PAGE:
Sunday, June 22, 2014

Top 50 Albums of All Time, #23: "Automatic for the People," R.E.M. (1992)

R.E.M.'s career went through a number of distinct phases.  Their first three albums established them as the world's favorite indie critics' band, even as Michael Stipe's enunciation issues and oddball lyrics made them almost impossible to understand.  Around the time of "Fables of the Reconstruction," I remember telling a good friend from my college days that I wasn't even sure if I liked them that much.

And then, BOOM.  On "Life's Rich Pageant" they hired John Mellencamp's producer, turned up the mikes on Bill Berry's drum set, and all of a sudden Michael Stipe decided to stop mumbling.  Some critics called it a sell-out (or even worse, a betrayal), but I thought it was their best album to date.  This trend continued with "Document," which was even better, and "Green," which was almost that good.

But it was after that, in the early to mid-1990s, that the band hit their creative peak.  During that time they issued four consecutive albums falling somewhere between "classic" and "masterpiece," and one of the reasons it's taken so long to restart this project is that I really wanted to avoid the cop out of selecting all four, like I did with Talking Heads.  After listening to all four albums quite a bit, it came down to a choice between "Out of Time" (which should probably be somewhere on this list, but call it near the top of the next tier) and "Automatic for the People," which were released within about a year of each other.

It's the latter album that gets the nod.  Interestingly, the worst song is the first, "Drive," and even it is pretty good.  But it's the six songs that anchor the record - all among their best, featuring some of the most beautiful music they ever wrote - that push it over the top.  I'm talking about "Try Not to Breathe," "Everybody Hurts," "Sweetness Follows," "Man on the Moon," "Nightswimming," and "Find the River."  That's half the album right there, and if I was putting together a tape representing the best of their career, I'd be hard pressed to leave any of those off.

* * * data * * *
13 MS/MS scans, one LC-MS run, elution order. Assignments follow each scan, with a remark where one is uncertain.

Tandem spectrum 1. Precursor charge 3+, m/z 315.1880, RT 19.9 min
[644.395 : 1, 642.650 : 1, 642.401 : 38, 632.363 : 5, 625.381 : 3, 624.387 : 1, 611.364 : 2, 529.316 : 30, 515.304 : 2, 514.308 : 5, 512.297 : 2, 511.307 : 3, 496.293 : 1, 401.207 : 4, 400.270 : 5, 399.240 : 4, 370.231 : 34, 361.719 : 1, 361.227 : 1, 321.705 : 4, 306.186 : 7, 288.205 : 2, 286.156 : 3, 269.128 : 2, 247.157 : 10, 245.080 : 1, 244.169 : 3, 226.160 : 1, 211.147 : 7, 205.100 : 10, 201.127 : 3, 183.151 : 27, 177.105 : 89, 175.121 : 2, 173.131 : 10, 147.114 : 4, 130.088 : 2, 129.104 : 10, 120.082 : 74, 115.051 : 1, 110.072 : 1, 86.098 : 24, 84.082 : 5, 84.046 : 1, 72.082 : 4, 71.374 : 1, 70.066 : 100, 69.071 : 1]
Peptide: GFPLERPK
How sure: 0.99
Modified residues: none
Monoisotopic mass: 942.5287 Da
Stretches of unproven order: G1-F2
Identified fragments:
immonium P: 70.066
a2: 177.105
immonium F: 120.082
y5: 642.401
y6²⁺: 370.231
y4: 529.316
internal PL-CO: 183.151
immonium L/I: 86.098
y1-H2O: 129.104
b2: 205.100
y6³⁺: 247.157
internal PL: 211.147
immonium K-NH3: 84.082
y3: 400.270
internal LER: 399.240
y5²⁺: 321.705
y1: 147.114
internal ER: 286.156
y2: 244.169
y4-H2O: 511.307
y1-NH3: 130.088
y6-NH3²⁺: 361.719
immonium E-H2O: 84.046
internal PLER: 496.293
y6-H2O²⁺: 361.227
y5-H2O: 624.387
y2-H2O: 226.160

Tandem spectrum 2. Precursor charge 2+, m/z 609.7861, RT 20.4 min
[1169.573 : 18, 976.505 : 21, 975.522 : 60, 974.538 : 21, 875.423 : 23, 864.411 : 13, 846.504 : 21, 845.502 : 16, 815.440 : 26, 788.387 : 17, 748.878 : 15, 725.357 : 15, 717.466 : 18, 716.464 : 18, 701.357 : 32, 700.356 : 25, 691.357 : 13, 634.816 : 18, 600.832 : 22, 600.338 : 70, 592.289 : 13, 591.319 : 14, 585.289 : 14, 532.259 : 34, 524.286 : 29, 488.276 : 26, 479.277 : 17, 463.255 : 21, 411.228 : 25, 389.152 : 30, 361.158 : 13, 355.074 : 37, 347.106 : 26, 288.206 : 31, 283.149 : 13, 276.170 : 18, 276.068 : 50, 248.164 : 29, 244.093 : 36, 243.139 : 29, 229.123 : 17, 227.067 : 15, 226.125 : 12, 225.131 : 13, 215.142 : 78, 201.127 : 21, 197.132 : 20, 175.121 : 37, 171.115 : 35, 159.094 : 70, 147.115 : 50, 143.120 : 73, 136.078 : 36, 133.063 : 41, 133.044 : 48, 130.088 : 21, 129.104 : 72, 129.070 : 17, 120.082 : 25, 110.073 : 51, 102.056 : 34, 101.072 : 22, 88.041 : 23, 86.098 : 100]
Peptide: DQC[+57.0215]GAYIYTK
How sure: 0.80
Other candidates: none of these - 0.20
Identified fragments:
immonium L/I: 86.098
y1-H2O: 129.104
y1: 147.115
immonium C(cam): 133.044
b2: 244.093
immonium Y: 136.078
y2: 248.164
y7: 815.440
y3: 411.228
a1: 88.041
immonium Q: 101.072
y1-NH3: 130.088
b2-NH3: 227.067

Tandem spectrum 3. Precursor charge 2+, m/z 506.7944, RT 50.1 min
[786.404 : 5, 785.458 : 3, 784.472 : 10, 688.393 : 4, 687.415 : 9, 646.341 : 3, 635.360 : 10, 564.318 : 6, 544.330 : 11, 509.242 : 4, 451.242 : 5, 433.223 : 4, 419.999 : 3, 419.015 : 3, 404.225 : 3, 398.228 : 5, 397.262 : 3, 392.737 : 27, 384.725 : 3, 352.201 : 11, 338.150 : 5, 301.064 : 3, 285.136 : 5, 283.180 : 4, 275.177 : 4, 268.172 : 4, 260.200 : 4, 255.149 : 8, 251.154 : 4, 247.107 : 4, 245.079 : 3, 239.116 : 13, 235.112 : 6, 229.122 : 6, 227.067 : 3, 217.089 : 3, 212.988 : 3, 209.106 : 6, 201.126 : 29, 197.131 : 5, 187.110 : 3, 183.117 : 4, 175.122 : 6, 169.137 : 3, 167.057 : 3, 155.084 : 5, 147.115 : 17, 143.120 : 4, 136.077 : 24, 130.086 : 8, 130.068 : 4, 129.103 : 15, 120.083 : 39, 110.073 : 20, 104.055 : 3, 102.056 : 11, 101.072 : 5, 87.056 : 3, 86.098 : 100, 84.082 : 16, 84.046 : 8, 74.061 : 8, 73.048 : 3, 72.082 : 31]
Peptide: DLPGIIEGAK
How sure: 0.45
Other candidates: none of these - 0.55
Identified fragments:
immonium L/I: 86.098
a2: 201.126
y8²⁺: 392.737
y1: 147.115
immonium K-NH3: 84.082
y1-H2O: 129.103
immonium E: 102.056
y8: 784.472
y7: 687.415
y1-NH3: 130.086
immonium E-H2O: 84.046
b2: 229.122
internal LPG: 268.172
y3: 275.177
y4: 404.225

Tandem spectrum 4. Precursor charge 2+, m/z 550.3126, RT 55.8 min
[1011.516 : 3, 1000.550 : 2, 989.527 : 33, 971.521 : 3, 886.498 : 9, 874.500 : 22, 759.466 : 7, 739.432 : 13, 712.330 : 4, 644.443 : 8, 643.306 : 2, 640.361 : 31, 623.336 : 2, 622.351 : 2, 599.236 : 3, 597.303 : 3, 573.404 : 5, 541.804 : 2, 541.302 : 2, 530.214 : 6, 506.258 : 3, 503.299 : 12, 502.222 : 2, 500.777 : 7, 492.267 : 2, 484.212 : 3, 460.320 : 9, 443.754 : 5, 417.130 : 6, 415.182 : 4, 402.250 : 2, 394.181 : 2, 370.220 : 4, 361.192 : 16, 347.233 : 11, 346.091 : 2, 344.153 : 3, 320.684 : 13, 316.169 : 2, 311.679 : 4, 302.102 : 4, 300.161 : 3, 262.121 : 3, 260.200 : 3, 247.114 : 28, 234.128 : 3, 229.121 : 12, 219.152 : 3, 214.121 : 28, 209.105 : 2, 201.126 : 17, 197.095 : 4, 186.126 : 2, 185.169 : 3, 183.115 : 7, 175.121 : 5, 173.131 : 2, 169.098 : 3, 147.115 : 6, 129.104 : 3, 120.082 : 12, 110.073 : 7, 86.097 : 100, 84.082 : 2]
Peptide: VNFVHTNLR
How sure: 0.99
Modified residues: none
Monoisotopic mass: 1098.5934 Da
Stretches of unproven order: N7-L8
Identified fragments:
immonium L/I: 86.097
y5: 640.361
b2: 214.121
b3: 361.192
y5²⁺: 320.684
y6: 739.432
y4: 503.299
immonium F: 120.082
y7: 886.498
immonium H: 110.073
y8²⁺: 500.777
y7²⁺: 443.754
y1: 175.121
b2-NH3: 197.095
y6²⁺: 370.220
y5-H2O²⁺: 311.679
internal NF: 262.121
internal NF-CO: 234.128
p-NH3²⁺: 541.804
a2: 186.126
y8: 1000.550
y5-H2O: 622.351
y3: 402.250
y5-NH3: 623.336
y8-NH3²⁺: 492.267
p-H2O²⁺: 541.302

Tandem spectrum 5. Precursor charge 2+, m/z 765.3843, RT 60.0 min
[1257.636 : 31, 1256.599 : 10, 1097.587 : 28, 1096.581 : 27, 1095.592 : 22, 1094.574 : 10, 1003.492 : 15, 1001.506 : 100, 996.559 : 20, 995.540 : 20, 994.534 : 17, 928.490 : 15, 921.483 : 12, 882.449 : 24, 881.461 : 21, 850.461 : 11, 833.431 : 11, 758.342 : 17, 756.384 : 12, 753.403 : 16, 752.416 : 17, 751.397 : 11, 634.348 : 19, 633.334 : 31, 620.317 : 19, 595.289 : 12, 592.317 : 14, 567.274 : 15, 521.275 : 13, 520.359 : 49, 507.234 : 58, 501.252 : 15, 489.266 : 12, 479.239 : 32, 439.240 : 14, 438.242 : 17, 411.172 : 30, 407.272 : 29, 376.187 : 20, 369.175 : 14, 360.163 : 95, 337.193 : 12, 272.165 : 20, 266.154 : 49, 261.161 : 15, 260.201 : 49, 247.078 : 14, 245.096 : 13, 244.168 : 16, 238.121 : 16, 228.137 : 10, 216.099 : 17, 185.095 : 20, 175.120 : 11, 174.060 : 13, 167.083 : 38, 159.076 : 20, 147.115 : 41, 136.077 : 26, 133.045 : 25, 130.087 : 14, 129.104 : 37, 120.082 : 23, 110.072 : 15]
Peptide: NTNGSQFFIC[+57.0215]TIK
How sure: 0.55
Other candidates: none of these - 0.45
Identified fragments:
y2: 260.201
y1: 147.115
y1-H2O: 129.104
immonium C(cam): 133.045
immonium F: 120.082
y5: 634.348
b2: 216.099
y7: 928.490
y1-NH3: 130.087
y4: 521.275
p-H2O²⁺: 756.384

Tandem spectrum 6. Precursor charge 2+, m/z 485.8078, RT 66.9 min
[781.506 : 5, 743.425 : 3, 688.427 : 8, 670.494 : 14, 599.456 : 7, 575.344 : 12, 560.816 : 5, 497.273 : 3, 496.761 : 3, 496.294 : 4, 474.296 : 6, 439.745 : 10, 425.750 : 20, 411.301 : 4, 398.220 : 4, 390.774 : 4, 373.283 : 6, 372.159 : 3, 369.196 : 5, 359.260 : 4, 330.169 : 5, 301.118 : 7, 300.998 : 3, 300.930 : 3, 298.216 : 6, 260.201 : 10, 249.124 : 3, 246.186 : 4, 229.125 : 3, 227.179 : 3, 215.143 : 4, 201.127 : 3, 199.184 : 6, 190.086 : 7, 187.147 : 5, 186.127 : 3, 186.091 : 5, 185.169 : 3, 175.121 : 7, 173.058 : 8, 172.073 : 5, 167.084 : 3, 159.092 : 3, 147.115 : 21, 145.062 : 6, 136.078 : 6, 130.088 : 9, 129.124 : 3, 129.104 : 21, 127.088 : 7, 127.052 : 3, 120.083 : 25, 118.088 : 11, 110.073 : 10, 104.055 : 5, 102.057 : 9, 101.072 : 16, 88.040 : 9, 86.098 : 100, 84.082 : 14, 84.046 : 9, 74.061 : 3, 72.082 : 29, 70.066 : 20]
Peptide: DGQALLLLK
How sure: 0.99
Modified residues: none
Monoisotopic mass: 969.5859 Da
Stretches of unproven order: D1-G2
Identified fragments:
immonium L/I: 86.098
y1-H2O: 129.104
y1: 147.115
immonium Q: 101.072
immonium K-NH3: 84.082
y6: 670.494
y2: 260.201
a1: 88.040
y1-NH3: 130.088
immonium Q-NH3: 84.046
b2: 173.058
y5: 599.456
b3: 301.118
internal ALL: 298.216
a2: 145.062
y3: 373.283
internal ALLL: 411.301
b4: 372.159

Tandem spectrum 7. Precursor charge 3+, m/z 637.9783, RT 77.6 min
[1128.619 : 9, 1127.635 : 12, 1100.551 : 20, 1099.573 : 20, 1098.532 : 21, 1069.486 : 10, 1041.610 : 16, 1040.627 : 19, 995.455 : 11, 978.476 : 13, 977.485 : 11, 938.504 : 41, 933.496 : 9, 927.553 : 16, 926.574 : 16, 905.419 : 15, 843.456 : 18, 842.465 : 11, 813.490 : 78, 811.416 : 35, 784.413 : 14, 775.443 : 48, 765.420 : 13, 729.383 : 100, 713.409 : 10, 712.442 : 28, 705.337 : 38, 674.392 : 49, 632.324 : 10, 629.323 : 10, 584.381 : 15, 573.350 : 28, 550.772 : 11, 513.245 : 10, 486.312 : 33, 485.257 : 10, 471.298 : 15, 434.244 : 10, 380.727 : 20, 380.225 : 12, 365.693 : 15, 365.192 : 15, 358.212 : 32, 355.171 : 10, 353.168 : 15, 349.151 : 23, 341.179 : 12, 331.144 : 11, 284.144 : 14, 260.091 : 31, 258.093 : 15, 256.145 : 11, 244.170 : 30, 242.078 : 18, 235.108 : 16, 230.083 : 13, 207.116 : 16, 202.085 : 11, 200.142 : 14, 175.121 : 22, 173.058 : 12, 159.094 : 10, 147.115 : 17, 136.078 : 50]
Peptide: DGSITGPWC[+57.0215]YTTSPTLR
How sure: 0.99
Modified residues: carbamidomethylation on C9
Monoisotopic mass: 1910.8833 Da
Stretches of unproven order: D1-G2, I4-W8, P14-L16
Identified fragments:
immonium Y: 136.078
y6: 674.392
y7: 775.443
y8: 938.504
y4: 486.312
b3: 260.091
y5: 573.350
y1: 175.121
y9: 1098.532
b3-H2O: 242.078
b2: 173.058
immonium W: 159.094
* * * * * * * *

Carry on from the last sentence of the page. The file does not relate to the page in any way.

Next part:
These are not happy songs - just check these lyrics from "Try Not to Breathe:"

I will try not to breathe.
I can hold my head still with my hands at my knees.
These eyes are the eyes of the old, shiver and fold.
I will try not to breathe.
This decision is mine. I have lived a full life
And these are the eyes that I want you to remember. Oh.

I need something to fly over my grave again.
I need something to breathe.
I will try not to burden you.
I can hold these inside. I will hold my breath
Until all these shivers subside,
Just look in my eyes.

The meaning behind those lyrics has been talked about for more than two decades now, to the point where the discussion has its own page on Metafilter.  Clearly the song is about death, but the brilliance of the writing is that you can't pin down the circumstances.  I've always felt it was about someone dying of AIDs, but that's not necessarily the case.  

And these from "Everybody Hurts:"

Sometimes everything is wrong
Now it's time to sing along
When your day is night alone (Hold on, hold on)
If you feel like letting go (Hold on)
If you think you've had too much
Of this life, well hang on

Everybody hurts
Take comfort in your friends
Everybody hurts
Don't throw your hand, oh no

I'm not sure what Michael Stipe was going through at that time of his life, but he clearly had a lot on his mind.  But it's best to remember R.E.M. as a band, because their work together was definitely greater than the sum of each individual part.  Nearly every song they recorded was credited to the entire band, and the music they created together was at times so beautiful - gorgeous melodies and vocals - that you sometimes forgot that it was a lot more than Stipe and three sidemen.  So here's to Peter Buck, Mike Mills and Bill Berry.  You were all a great band.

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